KENT ALEXANDER, FORMER FEDERAL PROSECUTOR: Thanks, a pleasure to be here.
SAVIDGE: Take us back. Visually here in this park. I know it's changed somewhat, but how was it laid out that time, that night?
ALEXANDER: Sure happy to do that. It's actually changed a lot. If you look up here in this direction, there was a light towers, about two, three stories high. At the bottom of the light tower were benches and there was a bomb was underneath there. These trees weren't here. The fountains weren't here. It was more large tents, a lot of partying. There was Bud World. There was a Swash (ph) pavilion. Just a lot of people milling around.
SAVIDGE: You equated it to like Christmas Eve at a mall. Literally packed.
ALEXANDER: It was absolutely packed. There were just thousands of people around at any given time, and the bomb went off in the wee hours of the 27th, and there were still a lot of people here with bands going and you had light cameras on -- sorry, cameras on with people going, so in a 10-second period you might have over 100 people who passed by.
SAVIDGE: Let's walk this way, because there is part of the crime scene here, part of the park is this fan here, this piece of artwork that was actually dedicated in June of 1996 just before the Olympics. And today, visually still a reminder of what happened here.
ALEXANDER: Yes, this was here during the Olympics. And it was -- it is very much a visual reminder because we're almost standing on the spot where Alex Hauthborne (ph), who was killed by the blast, stood as she was walking out.
And when you look around here you could see shrapnel went everywhere, at the time you could see that. But right now, for these purposes this was here and you could even see nail holes still in here. I am assuming this is a nail hole right here, from the blast. You can see the shape of the nail. There are also nicks around the rest of the statue.
SAVIDGE: You found this evidence all over down here?
ALEXANDER: There was shrapnel really everywhere in Olympic Park and beyond. There was shrapnel on top of 15- and 20-story buildings like the Inform (ph) building right there. There was people all around who were hit by shrapnel. We hear about the one person who died, and that was the biggest tragedy of it all, but literally over 100 people were injured and being rushed to Grady Hospital and elsewhere, Emory physicians and others were working on them throughout the night. It was like a war scene. It was like out of the streets of Jerusalem after a car bombing.
SAVIDGE: And as bad as it was you believe it actually could have been worse?
ALEXANDER: It actually could have been much worse. The bomb was underneath, as I said, the bench under the light tower. There were some people kicking it and doing some things beforehand. So the position had changed. The way that the bomb blew up, it blew up into the air and the shrapnel spread out. So some of it hit, went ground level, but a lot of it went up. That is why some was on top of this building. Had it been faced, as I suspect it may have been, so the blast went straight out, we wouldn't have been talking about 100 injured, we would have been talking about over 100 dead. So it was just fortuity somebody came around and kicked the thing.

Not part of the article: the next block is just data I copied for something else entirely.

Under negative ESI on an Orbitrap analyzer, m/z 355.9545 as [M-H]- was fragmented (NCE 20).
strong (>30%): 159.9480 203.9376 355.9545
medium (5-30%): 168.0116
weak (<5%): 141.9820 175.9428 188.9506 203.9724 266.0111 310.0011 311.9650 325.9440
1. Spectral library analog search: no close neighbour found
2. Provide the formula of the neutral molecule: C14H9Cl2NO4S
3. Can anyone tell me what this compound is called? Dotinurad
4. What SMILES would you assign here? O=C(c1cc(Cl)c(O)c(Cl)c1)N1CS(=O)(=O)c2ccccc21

SAVIDGE: You have moved on in you life, now chief legal counsel for Emory University here in Atlanta. But how did the news of the arrest of Eric Rudolph strike you?
ALEXANDER: I was just elated. I'd come back from picking up my daughter at a birthday party, and my wife had told me call after call to turn on the news. I felt like Jim Belvano (ph) winning the final four or something, except I was not responsible of finding him at all, but I just wanted to hug my wife, yell, scream, call anybody I could. I was happy for law enforcement, because law enforcement's taken some hits on this one. Is he really in North Carolina? Is he not? Well, he was. The media played a nice role of getting Rudolph's picture out there. I was happy for Richard Jewell now, people I think finally realize...
SAVIDGE: That was another name I was going to bring up. Where does Richard Jewell now fit in the equation here with the arrest?
ALEXANDER: I think he fits did as he did in the beginning, as a hero. He and GBI Agent Tom -- and I forgot Tom's last name, I'm sorry -- found this and started to clear the area out, and even with the runt (ph) bomb positioned to go mostly up, had they not cleared people out, I think more people would have died.
So I am happy for him. He has been cleared. I wrote the letter saying he wasn't a target, but I think this has to be nice day of vindication for him, but more importantly, I think, it's based on the international stage that the Olympics found itself on, the death and the tragedy were not nearly the level of the World Trade Center or anything like that, or even a bomb in Jerusalem. It was -- the fact that someone's been caught who is charged with this heinous crime, it makes me feel good and I think it should make everybody feel good.
SAVIDGE: Ken Alexander, thank you for joining us here at Olympic Centennial Park. Many people have come down here from time to time, poising in front of this art work here, remembering what happened now almost seven years ago -- Sophia.
CHOI: I don't think none of us can forget. Thank you very much, Martin.
There's plenty of background information about the bombings and the search for Rudolph on our Web site. All you have to do is log on to cnn.com. Our AOL keyword is CNN.
And coming up right here, CNN's Mike Boettcher will gives us an in-depth look at Eric Rudolph. Also, President Bush's tour of Europe and the Middle East is off to a very busy start. He's in Russia after a stop in Poland. We'll have the latest.